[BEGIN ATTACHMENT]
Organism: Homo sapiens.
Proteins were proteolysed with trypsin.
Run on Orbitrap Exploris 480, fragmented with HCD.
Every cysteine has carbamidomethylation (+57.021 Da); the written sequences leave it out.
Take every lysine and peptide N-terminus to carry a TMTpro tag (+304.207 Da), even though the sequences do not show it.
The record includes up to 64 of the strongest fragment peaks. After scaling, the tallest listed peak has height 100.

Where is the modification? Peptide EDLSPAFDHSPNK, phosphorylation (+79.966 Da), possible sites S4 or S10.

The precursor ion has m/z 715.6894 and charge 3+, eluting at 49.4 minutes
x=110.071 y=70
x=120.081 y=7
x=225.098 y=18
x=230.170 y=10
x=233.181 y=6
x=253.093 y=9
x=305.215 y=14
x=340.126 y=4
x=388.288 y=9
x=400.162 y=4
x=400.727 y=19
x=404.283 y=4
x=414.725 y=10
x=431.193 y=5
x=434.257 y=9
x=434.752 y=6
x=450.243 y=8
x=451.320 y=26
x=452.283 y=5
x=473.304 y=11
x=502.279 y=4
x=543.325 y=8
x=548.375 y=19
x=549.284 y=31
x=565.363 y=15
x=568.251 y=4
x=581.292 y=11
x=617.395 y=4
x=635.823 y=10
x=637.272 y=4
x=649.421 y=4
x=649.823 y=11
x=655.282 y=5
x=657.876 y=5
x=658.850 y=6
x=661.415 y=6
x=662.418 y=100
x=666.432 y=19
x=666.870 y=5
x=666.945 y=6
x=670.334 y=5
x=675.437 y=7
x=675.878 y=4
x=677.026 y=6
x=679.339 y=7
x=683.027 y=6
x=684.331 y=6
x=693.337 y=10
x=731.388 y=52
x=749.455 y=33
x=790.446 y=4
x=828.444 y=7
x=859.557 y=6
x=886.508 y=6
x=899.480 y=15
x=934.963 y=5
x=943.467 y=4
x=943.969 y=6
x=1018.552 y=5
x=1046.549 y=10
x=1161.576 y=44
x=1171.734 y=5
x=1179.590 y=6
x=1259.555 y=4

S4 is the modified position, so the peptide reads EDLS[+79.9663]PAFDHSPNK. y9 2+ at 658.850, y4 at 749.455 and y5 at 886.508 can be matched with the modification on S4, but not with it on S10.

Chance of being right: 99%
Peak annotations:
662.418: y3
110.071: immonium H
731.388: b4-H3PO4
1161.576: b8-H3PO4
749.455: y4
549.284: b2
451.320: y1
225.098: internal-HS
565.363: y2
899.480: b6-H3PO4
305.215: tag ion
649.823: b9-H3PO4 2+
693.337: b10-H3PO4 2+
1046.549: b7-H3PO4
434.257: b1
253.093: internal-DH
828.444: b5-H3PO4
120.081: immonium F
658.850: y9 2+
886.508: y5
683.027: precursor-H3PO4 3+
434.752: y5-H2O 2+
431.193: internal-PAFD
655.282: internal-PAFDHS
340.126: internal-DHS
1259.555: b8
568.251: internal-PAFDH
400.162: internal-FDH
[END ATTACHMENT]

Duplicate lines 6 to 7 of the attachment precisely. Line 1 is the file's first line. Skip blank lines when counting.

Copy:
The record includes up to 64 of the strongest fragment peaks. After scaling, the tallest listed peak has height 100.

Where is the modification? Peptide EDLSPAFDHSPNK, phosphorylation (+79.966 Da), possible sites S4 or S10.